Back in December, the Baltimore Orioles were reportedly in talks with the Cincinnati Reds to acquire outfielder Jay Bruce. Clearly, those talks went nowhere, as Bruce still plays for the Reds. Bruce was seen as an attractive option for the Orioles following the losses of Nelson Cruz and Nick Markakis over the winter. Bruce is signed through the end of the 2016 season, with a team option for 2017. As the Reds continue to labor along through the 2015 season at 35-40 and continue to fall further and further behind the big guns in the National League Central, there has been growing sentiment around baseball that the Reds will need to begin tearing down parts of their roster in an effort to rebuild. That means Brandon Phillips, Aroldis Chapman, and Bruce are likely ticketed out of Cincinnati.
With the fact that the Reds will be sellers as the trade deadline approaches, there has been another uptick in chatter surrounding the Orioles and Bruce. Bruce, a two-time All-Star and two-time Silver Slugger, has batted just .225 over his past 210 games with 215 strikeouts and only 30 home runs. He had averaged 32 home runs per season from 2011 to 2013. Last May, he suffered a torn meniscus which kept him out most of the month. The injury interrupted his season, so his struggles may partially be attributable to that fact. Bruce has had a slight uptick in production closer to career averages this season. He is no longer an All-Star caliber player, but Bruce looks like a fair-to-good option for a team looking to add a power bat at the trade deadline.
So, should the Baltimore Orioles be the team that pulls the trigger on a deal for the 28-year-old rightfielder?
The corner outfield positions have been a problem for the Orioles this season. Replacing Cruz and Markakis was not going to be easy, and the Orioles struggled to find the right recipe in the first two months of the season, shuttling Travis Snider, Delmon Young, Alejandro De Aza and Steve Pearce in-and-out of the lineup. De Aza was shipped out to Boston after struggling mightily. Snider now appears firmly entrenched in the everyday lineup, and has batted .281/.343/.469 in June when finally given regular playing time, with two home runs and four doubles. The Orioles also appear to have struck gold with the addition of Chris Parmelee, who has hit four home runs in his first 13 games with the team. Nolan Reimold has also thrown his name in the mix, with a .514 slugging percentage in his first 15 games since being called up from Triple-A. Steve Pearce has also gotten hot, after hovering near the Mendoza Line for most of April and May. Pearce has a .293/.341/.415 line in June, very similar to his season statistics in 2014.
All of this depth gives the Orioles options to continue playing the hot hand in left and right field. If they trade for Bruce, Buck Showalter will be forced to play him in right field every day, whether or not he struggles. Of all the things Showalter has done the past four-plus years in Baltimore, knowing the right buttons to press when filling out a lineup card is the area in which he has excelled most. Adding Bruce takes away Showalter’s ability to be flexible, and could hurt the Orioles.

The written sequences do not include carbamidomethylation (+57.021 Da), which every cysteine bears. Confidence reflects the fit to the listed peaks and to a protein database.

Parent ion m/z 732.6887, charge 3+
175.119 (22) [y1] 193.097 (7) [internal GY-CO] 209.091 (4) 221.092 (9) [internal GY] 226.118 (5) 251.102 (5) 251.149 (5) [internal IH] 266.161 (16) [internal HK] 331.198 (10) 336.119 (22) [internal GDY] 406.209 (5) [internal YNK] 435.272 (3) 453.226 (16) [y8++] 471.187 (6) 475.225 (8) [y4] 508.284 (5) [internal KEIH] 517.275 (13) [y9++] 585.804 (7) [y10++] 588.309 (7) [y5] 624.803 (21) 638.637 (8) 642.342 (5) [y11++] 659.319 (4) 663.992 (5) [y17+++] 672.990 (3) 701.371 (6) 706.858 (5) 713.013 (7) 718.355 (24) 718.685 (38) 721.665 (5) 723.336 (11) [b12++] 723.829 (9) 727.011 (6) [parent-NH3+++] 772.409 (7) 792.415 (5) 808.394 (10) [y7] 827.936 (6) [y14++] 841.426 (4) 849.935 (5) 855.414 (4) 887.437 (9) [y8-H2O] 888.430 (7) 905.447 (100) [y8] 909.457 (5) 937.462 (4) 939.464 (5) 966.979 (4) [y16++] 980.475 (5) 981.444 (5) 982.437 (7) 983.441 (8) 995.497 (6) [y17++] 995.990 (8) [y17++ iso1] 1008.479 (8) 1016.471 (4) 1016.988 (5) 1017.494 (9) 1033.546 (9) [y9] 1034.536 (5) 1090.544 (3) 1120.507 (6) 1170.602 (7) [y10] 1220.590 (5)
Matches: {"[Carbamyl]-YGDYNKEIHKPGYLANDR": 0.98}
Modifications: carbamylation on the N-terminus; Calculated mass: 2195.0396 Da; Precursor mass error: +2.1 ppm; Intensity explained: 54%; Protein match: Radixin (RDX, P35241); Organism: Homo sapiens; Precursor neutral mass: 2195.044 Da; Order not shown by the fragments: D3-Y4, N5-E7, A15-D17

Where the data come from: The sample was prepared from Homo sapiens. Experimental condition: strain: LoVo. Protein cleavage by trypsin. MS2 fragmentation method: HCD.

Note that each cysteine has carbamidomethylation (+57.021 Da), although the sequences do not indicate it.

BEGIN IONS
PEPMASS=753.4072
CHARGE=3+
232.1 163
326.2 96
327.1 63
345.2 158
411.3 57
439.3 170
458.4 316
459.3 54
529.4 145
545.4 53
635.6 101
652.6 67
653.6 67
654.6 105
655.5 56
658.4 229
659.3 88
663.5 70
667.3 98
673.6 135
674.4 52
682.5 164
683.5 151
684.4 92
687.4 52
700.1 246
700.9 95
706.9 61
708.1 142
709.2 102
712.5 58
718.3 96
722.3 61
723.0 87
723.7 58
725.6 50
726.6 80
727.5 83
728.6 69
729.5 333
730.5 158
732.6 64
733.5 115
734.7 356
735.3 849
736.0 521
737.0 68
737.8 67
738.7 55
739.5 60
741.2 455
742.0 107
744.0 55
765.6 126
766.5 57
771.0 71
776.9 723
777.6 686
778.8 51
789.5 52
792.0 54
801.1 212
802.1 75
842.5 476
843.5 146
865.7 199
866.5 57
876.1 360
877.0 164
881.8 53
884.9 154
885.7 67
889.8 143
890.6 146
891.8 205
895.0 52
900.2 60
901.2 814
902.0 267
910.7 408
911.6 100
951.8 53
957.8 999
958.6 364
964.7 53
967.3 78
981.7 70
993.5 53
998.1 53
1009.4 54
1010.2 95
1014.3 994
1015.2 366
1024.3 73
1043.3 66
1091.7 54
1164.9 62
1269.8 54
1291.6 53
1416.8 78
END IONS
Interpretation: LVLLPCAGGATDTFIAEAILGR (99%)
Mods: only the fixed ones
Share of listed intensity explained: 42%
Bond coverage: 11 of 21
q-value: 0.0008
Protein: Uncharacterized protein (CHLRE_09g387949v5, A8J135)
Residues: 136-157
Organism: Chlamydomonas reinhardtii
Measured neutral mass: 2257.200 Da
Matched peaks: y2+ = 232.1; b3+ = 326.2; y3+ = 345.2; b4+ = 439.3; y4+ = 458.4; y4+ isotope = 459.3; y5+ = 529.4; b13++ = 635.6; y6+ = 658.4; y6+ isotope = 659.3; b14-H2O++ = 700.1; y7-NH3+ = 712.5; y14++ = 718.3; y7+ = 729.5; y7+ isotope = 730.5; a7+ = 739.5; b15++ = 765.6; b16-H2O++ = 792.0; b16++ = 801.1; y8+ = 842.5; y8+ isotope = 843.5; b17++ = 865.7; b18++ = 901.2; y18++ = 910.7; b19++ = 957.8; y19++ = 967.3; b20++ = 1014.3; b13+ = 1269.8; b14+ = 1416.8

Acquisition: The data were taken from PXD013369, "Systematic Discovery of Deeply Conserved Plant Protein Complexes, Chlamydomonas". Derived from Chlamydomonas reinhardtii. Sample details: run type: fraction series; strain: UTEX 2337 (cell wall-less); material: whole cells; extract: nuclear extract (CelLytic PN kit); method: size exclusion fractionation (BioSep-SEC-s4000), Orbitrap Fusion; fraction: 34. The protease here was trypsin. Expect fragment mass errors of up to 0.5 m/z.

Bruce is a high-strikeout, low-average player. Yes, he will hit his fair share of home runs, but that is not something the Orioles struggle to do. In an Orioles’ lineup that is loaded at the top, Bruce would hit in the lower third — possibly as low as seventh or eighth depending on how Jonathan Schoop hits when he returns. In that position, the Orioles do not need a 30-home run hitter. They need someone who can get on base ahead of Manny Machado and the top of the order. Bruce just will not accomplish that frequently enough, thanks to the high strikeout total and defensive shifts that will rob him of base hits the same way Chris Davis is robbed.
Jay Bruce looks good on paper for the Baltimore Orioles, and when looking at his overall career resume, he seems like a valuable asset. But when adding an asset, a team must consider the player’s overall fit in their lineup. Bruce would be a great fit for a team like the New York Mets, who would presumably bat him in the middle of the lineup. For the Orioles, however, who would bat him much lower, a player who does not reach base at a better than league average clip just does not make sense. The Orioles have one of the shrewdest front offices in the league, and will not make a trade based on name value alone. I would be surprised to see Bruce seriously connected to the Orioles in trade talks, and even more surprised if he ends up landing there at the deadline. He is just not the type of player that will put the Orioles over the top in their pursuit of a playoff berth.